4. Optionally, the procedure may involve a fourth step consisting of verification/validation or peer review.

ASTM International has published a standard guide for the examination of handwriting entitled "E2290-03: Examination of Handwritten Items". Note: some of the guides listed under "Other Examinations" also apply to forensic handwriting comparisons (eg. E444 or E1658).

An alternative examination method for handwriting and signatures has been developed by the Forensic Expertise Profiling Laboratory (School of Human Biosciences, La Trobe University, Victoria, Australia). The method is divided into 11 modules and may be accessed online at

Visit the European Network of Forensic Handwriting Experts (ENFHEX) website for information pertaining to methods endorsed by this group.

Other Examinations

Aside from E2290 mentioned above, many standard guides pertaining to the examination of questioned documents have been published by ASTM International [2]. They include the following:

    • E444-06 Scope of Work Relating to Forensic Document Examiners
    • E2195-02 Terminology: Examination of Questioned Documents
    • E1658-04 Terminology: Expressing Conclusions of Forensic Document Examiners
    • E1422-05 Test Methods for Forensic Writing Ink Comparison
    • E1789-04 Writing Ink Identification
    • E2285-03 Examination of Mechanical Checkwriter Impressions
    • E2286-03 Examination of Dry Seal Impressions
    • E2287-03 Examination of Fracture Patterns and Paper Fibre Impressions on Single-Strike Film Ribbons and Typed Text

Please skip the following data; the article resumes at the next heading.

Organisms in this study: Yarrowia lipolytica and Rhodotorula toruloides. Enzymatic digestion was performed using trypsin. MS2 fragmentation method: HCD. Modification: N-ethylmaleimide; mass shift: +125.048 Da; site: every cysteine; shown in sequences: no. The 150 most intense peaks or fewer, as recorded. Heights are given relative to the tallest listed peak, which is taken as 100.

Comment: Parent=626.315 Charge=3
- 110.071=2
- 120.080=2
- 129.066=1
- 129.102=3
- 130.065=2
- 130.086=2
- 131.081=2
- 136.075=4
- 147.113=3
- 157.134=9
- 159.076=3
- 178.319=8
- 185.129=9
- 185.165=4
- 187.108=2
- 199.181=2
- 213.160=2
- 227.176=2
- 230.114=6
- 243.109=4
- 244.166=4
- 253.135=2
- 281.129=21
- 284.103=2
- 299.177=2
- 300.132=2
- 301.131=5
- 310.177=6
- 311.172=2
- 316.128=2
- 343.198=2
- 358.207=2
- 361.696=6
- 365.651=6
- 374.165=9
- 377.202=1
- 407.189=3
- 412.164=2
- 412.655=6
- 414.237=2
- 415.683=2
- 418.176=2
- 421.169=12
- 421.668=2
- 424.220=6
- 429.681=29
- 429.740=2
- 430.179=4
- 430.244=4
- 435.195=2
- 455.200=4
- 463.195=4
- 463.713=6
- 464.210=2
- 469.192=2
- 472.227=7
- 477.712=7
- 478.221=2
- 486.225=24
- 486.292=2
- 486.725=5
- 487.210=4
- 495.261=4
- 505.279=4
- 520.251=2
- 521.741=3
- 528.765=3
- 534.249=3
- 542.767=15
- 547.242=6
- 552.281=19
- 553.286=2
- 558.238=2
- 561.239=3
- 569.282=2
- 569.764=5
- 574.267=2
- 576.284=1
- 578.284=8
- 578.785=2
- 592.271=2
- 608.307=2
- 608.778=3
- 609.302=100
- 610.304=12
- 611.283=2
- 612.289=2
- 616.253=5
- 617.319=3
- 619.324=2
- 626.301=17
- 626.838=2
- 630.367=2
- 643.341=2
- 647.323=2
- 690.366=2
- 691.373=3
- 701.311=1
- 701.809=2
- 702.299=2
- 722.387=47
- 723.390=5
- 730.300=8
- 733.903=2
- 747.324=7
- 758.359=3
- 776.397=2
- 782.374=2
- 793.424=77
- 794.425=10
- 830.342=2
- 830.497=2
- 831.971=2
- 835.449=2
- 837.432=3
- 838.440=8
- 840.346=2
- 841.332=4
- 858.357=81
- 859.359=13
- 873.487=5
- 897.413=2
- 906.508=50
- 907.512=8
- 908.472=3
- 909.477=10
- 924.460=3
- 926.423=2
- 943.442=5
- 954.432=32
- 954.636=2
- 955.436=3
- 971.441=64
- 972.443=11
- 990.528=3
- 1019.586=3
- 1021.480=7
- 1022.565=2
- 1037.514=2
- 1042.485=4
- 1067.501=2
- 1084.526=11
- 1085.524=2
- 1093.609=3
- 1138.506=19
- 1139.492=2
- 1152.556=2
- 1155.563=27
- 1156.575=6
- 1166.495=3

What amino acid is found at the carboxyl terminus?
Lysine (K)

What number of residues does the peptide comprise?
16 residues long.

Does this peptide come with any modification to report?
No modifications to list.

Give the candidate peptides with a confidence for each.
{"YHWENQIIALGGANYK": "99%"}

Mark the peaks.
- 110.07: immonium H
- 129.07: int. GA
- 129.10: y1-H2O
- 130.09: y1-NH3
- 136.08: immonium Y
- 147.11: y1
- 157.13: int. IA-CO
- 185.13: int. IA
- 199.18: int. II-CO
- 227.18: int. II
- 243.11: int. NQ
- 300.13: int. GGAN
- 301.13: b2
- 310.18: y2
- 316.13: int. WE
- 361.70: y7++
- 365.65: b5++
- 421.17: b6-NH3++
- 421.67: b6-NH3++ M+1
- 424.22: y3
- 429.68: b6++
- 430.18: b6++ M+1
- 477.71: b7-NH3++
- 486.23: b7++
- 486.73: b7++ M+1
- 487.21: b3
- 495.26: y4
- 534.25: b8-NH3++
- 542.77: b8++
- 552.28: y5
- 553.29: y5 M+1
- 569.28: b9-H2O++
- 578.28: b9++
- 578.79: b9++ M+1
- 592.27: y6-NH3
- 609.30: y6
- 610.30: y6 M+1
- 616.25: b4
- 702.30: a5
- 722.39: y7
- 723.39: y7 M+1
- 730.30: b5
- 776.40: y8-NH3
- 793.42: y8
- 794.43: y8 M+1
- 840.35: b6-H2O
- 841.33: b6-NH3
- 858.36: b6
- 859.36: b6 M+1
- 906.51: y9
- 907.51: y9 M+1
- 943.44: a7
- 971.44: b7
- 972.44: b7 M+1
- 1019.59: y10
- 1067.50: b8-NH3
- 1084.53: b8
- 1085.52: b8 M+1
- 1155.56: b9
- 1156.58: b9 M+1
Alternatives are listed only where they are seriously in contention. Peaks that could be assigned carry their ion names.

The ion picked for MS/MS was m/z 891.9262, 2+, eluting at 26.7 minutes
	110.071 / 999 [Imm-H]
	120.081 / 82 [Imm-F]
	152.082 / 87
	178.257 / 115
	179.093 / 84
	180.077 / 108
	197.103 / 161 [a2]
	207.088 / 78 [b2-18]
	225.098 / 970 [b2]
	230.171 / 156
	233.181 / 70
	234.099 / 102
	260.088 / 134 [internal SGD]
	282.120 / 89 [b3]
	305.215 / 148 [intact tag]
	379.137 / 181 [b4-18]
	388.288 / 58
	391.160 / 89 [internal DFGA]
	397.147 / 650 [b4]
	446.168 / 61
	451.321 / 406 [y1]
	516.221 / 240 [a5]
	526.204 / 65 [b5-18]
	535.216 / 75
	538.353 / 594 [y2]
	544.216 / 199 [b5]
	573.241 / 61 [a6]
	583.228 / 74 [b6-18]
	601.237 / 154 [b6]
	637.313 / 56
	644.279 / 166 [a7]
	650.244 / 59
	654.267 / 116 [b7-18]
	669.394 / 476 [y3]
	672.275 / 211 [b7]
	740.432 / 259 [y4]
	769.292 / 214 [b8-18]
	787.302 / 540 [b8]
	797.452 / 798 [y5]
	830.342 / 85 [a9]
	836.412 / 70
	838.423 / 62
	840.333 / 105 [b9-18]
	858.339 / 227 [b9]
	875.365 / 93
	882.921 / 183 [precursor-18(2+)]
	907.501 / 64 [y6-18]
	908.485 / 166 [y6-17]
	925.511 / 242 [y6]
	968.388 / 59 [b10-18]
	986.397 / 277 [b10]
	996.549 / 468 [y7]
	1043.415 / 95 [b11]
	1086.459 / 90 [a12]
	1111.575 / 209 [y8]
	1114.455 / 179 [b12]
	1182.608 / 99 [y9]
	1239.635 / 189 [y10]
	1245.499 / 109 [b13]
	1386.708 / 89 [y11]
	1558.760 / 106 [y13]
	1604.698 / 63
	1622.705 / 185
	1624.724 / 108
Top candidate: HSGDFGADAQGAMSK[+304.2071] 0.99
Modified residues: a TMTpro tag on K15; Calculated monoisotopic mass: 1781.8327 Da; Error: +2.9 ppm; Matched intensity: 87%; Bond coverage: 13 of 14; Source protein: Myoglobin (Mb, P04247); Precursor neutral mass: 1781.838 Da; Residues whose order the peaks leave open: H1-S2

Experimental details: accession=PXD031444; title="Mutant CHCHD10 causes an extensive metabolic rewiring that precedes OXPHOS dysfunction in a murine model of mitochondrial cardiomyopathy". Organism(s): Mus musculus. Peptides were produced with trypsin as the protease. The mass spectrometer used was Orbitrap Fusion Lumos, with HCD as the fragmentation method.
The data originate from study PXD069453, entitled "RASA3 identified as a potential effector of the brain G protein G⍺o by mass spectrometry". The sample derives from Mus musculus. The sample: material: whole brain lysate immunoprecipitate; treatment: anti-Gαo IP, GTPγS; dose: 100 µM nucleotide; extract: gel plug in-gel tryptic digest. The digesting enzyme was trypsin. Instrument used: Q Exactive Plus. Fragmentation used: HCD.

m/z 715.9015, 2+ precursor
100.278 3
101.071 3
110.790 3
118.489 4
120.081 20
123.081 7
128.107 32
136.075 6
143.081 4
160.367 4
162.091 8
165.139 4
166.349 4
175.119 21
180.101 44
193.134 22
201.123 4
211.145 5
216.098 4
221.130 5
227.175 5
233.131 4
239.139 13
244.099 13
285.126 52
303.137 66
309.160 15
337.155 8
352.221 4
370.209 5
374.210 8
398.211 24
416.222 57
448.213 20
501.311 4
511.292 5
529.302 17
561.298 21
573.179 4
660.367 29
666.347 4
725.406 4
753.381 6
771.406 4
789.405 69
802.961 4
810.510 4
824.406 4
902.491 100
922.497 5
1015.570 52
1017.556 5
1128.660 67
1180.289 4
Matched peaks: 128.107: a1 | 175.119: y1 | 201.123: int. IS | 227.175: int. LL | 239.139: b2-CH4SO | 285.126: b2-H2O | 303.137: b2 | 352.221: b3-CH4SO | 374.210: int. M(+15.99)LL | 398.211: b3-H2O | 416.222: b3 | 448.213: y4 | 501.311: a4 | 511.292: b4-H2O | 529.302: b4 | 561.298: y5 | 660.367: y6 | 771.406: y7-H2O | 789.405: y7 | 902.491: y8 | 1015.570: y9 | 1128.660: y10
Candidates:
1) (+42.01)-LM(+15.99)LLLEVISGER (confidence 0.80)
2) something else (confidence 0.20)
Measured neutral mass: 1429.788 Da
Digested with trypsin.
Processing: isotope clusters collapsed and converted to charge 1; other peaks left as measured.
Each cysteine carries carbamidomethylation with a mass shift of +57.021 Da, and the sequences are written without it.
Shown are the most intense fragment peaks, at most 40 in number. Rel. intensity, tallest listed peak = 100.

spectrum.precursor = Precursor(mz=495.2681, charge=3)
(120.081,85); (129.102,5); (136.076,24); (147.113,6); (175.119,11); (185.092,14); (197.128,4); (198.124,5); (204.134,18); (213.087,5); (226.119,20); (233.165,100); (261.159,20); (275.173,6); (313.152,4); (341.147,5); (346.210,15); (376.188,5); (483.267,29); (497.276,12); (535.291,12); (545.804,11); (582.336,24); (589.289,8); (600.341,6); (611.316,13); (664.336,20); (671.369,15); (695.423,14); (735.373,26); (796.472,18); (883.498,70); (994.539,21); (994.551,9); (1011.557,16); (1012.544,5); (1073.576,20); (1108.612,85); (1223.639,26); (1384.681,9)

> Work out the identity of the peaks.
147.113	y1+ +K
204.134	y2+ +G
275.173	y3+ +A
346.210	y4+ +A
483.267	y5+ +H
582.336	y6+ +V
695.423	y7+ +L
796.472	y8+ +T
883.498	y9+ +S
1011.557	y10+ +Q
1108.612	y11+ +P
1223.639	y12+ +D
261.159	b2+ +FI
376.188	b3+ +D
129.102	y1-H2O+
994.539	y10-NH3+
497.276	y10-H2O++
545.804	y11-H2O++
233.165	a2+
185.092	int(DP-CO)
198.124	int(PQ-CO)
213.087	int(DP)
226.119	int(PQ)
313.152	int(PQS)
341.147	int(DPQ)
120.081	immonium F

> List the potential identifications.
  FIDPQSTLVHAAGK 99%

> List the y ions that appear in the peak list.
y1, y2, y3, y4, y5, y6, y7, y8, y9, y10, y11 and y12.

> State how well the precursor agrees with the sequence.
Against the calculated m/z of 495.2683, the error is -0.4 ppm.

• E2288-03 Physical Match of Paper Cuts, Tears, and Perforations in Forensic Document Examinations
    • E2289-03 Examination of Rubber Stamp Impressions
    • E2291-03 Indentation Examinations
    • E2325-05 Non-destructive Examination of Paper
    • E2331-04 Examination of Altered Documents
    • E2388-05 Minimum Training Requirements for Forensic Document Examiners
    • E2389-05 Examination of Documents Produced with Liquid Ink Jet Technology
    • E2390-06 Examination of Documents Produced with Toner Technology
NOTE: Not all laboratories or examiners use or follow ASTM guidelines. There are other ASTM guides of a more general nature that apply (eg. E 1732: Terminology Relating to Forensic Science). Copies of ASTM Standards can be obtained directly from ASTM International.

Visit the European Document Experts Working Group (EDEWG) website for information pertaining to methods endorsed by this group.

Common tools of the trade

Professional organizations

Links are provided below

Dedicated to FDE

  • American Society of Questioned Document Examiners (ASQDE) - USA and Canada
  • Australasian Society of Forensic Document Examiners (ASFDE) - Australia/Asia
  • Associación Professional de Peritos Callígrafos de Cataluña (Spain)
  • European Network of Forensic Handwriting Experts (ENFHEX within ENFSI)
  • European Document Experts Working Group (EDEWG within ENFSI)
  • Southwestern Association of Forensic Document Examiners (SWAFDE) - Southwest USA
  • Southeastern Association of Forensic Document Examiners (SAFDE) - Southeast USA
  • Gesellschaft für Forensische Schriftuntersuchung (GFS) - Frankfurt (Germany)